Skip to main content

Posts

Showing posts from March, 2020

Cemetery Closures

In line with government guidance on combatting the Covid-19 virus, cemeteries across the UK have closed until further notice
Following advice from the government, many councils and cemetery management companies across the country have closed their cemeteries until further notice. This is in an attempt to curb the spread of the virus. In these difficult times, it can be upsetting for those who can no longer visit the graves of their loved ones.  Some cemeteries remain open for burials, while others are offering to place flowers and other mementoes on graves while the gates remain closed to visitors. Highgate Cemetery posted the following on its website on 23 March 2020: VISITING
We are very sorry to say that the closure also includes grave owners visiting their graves. We are committed to supporting new government rules on staying at home. These give only four permissible reasons for leaving the house, and our reading of them is that visiting a grave is not included.
We encourage you to reme…

Alderley Edge, Knutsford, and Wilmslow Cemeteries now available on Deceased Online

Deceased Online completes the Cheshire East Orbitas collection with the addition of Alderley Edge, Knutsford, and Wilmslow Cemeteries.
Above: the stone Druid's circle at Alderley Edge
Alderley Edge, Knutsford, and Wilmslow in Cheshire are all areas of rich and diverse history, with many local legends, listed buildings, and traditions.
Alderley Edge has been occupied since the Mesolithic period. Flint implements have been found in the area, and nearby there is evidence of Bronze Age copper mining. In 1995 the Derbyshire Caving Club found a collection of Roman coins dating from AD 317 to AD 336. The name Alderley appeared in 1086 as 'Aldredelie'. "The Edge" is a wide red sandstone escarpment situated above the village and is owned and maintained by the National Trust.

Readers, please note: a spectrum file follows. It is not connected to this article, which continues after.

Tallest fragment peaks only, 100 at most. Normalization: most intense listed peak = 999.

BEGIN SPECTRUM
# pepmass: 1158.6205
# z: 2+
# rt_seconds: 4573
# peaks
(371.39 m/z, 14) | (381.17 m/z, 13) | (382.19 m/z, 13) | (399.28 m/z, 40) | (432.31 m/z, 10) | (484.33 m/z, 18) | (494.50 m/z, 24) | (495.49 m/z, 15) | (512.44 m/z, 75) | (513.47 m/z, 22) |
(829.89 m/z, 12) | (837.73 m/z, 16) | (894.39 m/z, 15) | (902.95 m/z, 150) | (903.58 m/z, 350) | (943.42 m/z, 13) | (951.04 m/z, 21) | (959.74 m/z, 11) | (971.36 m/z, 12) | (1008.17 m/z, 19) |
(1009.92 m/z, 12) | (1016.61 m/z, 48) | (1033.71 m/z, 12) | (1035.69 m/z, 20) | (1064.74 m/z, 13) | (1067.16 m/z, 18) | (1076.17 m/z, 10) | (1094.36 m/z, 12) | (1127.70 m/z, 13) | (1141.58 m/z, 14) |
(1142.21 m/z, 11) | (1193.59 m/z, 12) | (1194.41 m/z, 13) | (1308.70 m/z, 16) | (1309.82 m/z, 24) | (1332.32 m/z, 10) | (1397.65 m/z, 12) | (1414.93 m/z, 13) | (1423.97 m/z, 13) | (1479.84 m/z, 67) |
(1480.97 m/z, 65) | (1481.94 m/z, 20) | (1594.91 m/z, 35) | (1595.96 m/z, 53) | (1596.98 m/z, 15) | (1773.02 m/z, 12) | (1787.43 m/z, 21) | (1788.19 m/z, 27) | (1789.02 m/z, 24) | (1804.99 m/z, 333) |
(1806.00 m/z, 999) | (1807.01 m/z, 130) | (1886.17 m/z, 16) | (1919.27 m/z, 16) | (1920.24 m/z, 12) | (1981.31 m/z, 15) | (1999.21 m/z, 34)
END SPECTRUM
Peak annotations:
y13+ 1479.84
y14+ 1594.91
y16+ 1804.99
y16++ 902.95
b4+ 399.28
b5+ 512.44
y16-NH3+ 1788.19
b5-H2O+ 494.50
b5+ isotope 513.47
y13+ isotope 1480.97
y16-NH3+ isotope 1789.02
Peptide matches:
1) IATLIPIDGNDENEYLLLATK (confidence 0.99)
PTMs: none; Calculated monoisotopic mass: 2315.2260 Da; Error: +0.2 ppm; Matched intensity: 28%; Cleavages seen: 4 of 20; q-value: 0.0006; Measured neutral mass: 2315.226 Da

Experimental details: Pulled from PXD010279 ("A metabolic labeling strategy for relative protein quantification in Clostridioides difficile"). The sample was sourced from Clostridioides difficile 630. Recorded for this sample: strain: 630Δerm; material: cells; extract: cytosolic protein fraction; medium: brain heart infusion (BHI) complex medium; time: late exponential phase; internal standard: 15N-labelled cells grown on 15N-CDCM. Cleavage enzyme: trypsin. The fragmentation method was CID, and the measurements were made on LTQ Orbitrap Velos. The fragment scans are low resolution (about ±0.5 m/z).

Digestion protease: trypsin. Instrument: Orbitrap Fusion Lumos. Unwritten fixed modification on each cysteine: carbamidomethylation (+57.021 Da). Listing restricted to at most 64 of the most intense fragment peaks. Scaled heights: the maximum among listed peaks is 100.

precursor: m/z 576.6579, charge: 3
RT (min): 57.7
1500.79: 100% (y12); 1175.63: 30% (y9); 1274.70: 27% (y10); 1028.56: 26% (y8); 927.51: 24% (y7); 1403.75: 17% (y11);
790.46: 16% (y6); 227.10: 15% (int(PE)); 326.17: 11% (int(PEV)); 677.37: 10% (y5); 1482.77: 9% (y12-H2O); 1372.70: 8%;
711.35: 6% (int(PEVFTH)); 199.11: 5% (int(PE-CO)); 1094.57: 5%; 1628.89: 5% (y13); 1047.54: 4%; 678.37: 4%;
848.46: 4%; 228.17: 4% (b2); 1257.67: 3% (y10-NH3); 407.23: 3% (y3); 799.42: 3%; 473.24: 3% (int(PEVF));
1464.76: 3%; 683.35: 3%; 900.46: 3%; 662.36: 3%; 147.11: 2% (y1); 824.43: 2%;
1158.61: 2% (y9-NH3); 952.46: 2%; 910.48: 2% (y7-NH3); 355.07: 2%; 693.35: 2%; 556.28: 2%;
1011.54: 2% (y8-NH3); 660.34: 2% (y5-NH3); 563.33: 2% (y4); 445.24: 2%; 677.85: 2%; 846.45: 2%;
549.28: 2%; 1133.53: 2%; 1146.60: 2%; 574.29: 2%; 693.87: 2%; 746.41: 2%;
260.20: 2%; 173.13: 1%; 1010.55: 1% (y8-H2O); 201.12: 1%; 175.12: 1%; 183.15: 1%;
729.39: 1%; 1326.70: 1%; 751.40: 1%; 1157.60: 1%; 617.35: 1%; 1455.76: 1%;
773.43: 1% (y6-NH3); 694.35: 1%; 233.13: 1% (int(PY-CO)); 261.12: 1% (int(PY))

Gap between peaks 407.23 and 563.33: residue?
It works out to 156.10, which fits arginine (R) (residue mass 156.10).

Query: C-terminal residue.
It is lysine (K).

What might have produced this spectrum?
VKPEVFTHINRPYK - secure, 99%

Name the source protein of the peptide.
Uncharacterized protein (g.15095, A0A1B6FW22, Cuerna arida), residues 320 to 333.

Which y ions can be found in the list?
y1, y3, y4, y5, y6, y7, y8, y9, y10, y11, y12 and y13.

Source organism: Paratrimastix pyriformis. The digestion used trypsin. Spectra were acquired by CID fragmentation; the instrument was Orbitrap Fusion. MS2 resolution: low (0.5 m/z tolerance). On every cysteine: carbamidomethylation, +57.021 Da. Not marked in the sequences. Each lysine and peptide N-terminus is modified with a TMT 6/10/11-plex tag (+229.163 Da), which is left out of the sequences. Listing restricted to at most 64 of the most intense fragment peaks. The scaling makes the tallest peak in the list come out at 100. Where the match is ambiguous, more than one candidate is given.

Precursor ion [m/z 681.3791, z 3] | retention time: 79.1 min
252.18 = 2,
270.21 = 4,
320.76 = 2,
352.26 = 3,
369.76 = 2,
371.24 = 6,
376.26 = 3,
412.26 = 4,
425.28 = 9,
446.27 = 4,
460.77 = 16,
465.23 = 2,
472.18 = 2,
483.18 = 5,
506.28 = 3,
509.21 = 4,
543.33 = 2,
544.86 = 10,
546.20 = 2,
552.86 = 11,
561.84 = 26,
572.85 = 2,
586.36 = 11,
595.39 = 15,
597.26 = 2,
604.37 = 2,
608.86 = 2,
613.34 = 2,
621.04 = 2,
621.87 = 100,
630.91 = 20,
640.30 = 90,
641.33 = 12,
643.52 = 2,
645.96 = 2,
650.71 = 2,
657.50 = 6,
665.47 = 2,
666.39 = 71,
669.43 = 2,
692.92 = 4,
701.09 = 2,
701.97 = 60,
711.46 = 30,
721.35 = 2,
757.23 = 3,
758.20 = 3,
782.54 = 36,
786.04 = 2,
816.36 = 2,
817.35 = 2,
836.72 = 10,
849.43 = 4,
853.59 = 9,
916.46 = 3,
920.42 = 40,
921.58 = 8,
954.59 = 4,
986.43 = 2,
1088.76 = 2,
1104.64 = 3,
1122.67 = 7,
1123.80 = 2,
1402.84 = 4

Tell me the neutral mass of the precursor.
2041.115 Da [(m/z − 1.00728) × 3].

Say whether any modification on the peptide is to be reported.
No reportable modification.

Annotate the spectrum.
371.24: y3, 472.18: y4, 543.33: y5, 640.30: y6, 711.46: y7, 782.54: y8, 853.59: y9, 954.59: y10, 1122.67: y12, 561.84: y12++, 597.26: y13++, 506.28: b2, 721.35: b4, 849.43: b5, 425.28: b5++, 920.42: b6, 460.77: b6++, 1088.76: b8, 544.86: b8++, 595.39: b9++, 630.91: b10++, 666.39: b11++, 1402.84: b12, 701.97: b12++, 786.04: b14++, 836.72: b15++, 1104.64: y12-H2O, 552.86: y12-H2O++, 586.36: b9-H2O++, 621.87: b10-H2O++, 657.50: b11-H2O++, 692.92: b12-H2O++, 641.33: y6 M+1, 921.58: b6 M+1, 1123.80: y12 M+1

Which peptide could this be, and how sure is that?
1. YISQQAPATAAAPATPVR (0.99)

Above: Mines at Alderley EdgeKnutsford is well known for its Royal May Day festival, an event in which hundreds of people parade through the streets and the May Queen is crowned. In another Mayday custom…

Macclesfield Crematorium: Ian Curtis (1956-1980)

Ian Kevin Curtis (15 July 1956 – 18 May 1980)  Macclesfield Crematorium sits in the grounds of the cemetery. Opened in 1960, the crematorium was originally the cemetery's non-conformist chapel. It overlooks the wooded Whitfield Brook valley. This side of the Garden of Remembrance is tiered with paths passing through a peaceful arboretum of trees and shrubs.

The Garden of Remembrance is arguably most famous for providing the final resting place of Ian Curtis, the lead singer and lyricist of the band Joy Division, after his tragic suicide in 1980. Curtis was born in Stretford, Lancashire, but grew up in Macclesfield. He did well at school, developed a keen interest in music, philosophy, and poetry, and received several scholastic awards. Ian Curtis, along with Bernard Sumner, Peter Hook, and Terry Mason formed a band named Warsaw, after a song by David Bowie. Warsaw was subsequently renamed to Joy Division in 1978, a name derived from the 1955 novel House of Dolls. Joy Division releas…